Qi (pronounced ‘chee’) is one of the most basic concepts in TCM (Traditional Chinese Medicine) but also one of the hardest to define. Other names for it are ‘ki’ in Japan and in India, yogis call it ‘prana’. It was known in ancient Egypt as ‘ka’, and in ancient Greece as ‘pneuma.’
What we can say for certain is that qi is a nonmaterial and essential substance that is at the core of our universe, our bodies and all phenomena.
In TCM, there are several types of qi. A couple of examples include, ‘wei qi’ (also known as defensive qi) which protects us against invading illness and ‘yuan qi’, the original qi or our foundational qi. Qi is also associated uniquely to the different organs of the body, such as kidney qi, heart qi, etc.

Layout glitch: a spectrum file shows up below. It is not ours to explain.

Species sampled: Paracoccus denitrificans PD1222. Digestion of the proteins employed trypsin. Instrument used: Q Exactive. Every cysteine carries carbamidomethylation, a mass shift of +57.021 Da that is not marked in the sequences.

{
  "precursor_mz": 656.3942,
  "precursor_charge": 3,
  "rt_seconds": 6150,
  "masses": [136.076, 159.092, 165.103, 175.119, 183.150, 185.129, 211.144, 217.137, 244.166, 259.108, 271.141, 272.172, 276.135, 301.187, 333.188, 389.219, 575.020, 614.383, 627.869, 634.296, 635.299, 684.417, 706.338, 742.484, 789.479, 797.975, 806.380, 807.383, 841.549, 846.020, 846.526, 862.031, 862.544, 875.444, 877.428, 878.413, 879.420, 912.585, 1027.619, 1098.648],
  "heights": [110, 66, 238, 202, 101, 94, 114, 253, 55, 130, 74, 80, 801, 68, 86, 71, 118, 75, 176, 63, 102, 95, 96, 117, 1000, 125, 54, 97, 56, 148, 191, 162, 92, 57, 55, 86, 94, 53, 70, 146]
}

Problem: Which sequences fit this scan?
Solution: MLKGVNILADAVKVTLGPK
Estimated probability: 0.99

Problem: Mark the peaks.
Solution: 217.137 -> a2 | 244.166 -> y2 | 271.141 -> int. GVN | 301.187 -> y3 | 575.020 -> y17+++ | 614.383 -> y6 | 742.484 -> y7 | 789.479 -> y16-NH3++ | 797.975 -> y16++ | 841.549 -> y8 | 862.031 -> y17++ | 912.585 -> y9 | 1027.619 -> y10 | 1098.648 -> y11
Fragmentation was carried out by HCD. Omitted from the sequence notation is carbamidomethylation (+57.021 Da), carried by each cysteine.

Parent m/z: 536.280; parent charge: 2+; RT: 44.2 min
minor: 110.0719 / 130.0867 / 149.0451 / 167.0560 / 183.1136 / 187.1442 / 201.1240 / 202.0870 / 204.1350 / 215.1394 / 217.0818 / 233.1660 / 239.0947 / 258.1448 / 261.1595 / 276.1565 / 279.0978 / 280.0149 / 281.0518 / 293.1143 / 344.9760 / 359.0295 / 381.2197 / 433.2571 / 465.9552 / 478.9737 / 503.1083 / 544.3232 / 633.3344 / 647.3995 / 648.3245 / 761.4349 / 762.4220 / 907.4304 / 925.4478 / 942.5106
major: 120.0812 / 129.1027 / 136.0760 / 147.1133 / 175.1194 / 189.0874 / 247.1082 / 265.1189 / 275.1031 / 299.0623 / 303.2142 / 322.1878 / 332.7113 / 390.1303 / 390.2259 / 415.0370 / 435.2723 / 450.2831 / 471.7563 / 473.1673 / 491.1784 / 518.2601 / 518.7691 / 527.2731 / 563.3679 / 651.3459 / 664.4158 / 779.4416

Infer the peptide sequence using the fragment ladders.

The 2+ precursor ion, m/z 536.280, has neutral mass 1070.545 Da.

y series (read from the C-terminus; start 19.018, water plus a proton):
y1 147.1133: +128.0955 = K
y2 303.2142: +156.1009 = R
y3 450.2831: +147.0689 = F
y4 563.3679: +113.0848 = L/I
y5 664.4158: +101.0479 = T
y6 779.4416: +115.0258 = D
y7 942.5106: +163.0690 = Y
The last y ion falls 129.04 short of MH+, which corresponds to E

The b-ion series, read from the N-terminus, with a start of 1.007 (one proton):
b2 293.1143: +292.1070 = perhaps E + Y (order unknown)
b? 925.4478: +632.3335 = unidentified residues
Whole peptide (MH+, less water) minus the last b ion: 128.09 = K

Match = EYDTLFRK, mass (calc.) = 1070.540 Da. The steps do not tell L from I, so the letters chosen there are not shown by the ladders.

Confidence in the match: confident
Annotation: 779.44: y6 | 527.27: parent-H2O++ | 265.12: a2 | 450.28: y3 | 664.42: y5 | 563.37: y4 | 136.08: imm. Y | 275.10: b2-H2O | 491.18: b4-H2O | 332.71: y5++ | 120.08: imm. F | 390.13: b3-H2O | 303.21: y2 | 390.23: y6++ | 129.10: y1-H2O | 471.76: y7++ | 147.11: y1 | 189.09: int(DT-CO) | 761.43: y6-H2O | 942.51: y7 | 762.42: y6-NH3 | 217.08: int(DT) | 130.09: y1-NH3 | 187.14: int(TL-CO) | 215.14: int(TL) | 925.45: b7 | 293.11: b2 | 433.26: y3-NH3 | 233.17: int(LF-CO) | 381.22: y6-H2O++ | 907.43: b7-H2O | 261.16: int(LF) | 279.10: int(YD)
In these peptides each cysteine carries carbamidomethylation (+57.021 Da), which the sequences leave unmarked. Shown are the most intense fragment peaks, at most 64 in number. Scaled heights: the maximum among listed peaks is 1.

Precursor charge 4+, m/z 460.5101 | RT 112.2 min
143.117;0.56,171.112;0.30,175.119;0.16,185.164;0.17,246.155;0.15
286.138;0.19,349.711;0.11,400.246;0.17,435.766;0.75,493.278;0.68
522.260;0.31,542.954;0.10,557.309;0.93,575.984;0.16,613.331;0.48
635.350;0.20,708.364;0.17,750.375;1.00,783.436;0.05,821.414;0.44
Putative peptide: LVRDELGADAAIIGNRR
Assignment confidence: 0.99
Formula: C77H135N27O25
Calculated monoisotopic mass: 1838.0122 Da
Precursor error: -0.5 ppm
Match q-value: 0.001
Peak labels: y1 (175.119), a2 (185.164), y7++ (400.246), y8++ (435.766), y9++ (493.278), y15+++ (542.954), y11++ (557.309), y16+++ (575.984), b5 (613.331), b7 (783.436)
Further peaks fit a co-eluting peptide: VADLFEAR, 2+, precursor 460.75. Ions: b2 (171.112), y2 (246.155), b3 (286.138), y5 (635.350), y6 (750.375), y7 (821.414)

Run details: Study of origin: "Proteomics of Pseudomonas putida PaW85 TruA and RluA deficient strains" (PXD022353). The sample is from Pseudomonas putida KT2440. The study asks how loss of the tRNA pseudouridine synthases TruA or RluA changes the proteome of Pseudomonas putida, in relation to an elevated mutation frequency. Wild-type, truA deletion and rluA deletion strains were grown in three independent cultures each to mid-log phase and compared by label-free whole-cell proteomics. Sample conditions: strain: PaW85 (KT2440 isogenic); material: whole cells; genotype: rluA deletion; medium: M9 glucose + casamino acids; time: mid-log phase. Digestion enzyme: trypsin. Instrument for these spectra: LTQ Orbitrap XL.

In Traditional Chinese Medicine, good health and vitality is dependent on sufficient amounts of qi and it’s free flow throughout the body. The power of an acupuncturist’s needles comes from qi. It is this energy that acupuncturists manipulate to balance the body, fight disease and help you to maintain good health.